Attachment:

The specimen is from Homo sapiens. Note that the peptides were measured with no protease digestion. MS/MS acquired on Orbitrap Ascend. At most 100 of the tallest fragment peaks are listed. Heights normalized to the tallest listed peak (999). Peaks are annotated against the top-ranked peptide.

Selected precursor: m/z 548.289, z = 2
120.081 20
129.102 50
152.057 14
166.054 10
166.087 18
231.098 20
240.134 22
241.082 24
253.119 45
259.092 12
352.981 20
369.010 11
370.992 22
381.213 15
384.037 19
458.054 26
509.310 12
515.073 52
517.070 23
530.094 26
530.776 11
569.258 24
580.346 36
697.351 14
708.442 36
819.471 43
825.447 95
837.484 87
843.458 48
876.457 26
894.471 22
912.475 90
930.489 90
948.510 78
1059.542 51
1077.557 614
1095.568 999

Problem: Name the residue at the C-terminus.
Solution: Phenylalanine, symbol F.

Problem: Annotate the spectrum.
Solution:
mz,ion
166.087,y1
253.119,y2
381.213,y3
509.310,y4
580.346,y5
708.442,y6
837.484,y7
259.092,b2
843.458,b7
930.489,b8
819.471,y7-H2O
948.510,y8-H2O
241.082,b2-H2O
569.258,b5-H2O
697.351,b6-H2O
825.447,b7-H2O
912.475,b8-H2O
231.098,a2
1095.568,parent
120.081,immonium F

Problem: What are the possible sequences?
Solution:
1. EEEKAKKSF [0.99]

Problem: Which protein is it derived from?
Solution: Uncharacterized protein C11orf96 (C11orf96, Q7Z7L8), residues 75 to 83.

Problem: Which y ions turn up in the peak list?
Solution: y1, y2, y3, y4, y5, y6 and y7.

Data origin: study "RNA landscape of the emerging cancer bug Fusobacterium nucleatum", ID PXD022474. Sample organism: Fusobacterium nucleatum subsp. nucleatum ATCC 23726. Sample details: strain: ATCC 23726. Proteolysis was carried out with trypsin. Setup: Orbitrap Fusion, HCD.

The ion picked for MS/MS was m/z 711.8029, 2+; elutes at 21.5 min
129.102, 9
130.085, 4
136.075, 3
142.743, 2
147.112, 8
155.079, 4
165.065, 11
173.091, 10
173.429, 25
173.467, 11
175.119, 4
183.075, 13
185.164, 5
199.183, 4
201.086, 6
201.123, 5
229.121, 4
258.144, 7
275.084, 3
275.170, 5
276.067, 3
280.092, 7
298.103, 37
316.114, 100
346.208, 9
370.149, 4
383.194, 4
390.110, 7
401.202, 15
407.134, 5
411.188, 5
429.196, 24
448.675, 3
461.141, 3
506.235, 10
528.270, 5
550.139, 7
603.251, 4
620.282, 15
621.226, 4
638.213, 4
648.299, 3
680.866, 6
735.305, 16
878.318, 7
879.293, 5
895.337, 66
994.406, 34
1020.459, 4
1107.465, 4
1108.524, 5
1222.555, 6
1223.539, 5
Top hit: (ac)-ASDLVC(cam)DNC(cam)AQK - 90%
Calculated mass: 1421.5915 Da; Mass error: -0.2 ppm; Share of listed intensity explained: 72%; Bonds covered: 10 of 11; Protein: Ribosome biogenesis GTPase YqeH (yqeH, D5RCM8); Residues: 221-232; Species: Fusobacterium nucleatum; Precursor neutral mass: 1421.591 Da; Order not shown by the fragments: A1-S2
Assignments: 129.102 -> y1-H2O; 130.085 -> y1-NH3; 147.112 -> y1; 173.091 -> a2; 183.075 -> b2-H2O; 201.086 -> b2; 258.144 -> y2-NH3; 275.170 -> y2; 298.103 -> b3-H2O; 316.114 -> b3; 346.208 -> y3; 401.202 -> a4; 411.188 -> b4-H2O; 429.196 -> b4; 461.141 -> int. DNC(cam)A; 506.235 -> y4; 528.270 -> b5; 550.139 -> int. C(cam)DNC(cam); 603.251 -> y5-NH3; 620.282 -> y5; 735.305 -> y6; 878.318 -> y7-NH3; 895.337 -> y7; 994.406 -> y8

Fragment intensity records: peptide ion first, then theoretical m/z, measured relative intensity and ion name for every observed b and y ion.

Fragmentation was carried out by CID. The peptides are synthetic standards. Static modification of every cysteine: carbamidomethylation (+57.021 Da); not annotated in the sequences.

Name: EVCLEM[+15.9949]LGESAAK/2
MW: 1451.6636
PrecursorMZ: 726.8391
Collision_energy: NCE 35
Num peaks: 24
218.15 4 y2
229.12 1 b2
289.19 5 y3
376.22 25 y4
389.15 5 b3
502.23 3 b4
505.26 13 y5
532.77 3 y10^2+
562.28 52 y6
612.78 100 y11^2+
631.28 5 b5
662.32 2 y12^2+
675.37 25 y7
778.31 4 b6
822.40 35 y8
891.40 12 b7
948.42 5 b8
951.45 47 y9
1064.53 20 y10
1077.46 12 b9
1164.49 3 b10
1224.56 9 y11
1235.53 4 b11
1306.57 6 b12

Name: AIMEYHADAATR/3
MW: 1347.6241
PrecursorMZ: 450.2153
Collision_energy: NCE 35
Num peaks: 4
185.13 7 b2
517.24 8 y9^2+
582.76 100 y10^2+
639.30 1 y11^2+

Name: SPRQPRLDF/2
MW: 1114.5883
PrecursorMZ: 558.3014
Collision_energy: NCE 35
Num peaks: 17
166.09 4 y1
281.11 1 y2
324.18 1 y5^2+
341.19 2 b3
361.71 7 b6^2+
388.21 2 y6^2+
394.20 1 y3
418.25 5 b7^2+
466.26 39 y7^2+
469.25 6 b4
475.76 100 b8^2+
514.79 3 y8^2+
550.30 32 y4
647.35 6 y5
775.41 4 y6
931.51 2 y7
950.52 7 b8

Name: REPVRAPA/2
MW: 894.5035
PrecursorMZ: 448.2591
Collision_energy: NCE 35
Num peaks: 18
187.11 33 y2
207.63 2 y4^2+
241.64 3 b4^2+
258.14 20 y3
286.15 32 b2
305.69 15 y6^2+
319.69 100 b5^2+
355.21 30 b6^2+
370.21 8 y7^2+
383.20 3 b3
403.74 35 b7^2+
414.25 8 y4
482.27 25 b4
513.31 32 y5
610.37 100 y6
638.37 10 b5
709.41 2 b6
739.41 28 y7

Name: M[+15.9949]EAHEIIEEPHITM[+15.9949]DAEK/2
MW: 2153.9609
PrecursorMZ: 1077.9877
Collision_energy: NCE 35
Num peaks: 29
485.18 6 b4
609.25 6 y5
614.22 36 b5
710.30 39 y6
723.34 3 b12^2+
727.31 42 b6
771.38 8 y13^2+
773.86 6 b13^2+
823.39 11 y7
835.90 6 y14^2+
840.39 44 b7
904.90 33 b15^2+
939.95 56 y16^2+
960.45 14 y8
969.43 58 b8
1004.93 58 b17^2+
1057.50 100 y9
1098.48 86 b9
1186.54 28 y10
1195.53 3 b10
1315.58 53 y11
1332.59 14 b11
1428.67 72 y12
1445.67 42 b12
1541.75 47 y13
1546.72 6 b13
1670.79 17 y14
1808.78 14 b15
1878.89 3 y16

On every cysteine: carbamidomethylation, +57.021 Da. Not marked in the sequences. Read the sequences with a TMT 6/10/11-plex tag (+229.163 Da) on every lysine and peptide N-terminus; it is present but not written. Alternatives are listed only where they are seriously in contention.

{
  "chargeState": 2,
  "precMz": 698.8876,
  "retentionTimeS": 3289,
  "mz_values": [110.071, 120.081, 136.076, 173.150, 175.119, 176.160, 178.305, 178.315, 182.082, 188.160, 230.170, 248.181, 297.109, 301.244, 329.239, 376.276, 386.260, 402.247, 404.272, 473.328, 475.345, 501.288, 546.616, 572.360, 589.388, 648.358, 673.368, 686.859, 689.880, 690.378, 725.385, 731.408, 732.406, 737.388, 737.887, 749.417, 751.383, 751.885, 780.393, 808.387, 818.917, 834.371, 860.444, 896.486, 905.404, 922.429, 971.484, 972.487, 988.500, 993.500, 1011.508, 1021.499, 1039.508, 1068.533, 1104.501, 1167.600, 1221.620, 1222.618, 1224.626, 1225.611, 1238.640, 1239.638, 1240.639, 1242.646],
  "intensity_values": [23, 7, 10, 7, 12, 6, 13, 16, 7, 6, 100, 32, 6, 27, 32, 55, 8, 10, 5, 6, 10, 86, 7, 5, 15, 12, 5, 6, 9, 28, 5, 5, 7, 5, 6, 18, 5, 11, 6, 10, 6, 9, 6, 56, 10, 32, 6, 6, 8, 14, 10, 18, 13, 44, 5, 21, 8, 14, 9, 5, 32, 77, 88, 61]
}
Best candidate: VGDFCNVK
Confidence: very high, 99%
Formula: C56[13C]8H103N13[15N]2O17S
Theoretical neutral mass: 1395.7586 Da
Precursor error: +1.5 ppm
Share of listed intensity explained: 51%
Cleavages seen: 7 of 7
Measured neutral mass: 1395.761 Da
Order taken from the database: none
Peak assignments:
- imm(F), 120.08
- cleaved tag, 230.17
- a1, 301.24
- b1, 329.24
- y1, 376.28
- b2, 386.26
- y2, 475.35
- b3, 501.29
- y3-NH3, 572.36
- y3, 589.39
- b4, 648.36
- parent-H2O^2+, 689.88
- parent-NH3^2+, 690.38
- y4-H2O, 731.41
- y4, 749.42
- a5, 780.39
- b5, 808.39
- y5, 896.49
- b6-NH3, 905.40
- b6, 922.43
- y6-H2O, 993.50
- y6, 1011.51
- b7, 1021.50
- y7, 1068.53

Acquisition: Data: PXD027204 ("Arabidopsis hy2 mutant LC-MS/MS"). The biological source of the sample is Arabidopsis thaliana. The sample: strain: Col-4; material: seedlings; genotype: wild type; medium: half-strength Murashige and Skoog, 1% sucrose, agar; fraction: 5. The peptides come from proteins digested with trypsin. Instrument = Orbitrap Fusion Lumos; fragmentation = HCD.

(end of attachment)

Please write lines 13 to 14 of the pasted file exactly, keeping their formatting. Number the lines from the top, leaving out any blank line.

352.981 20
369.010 11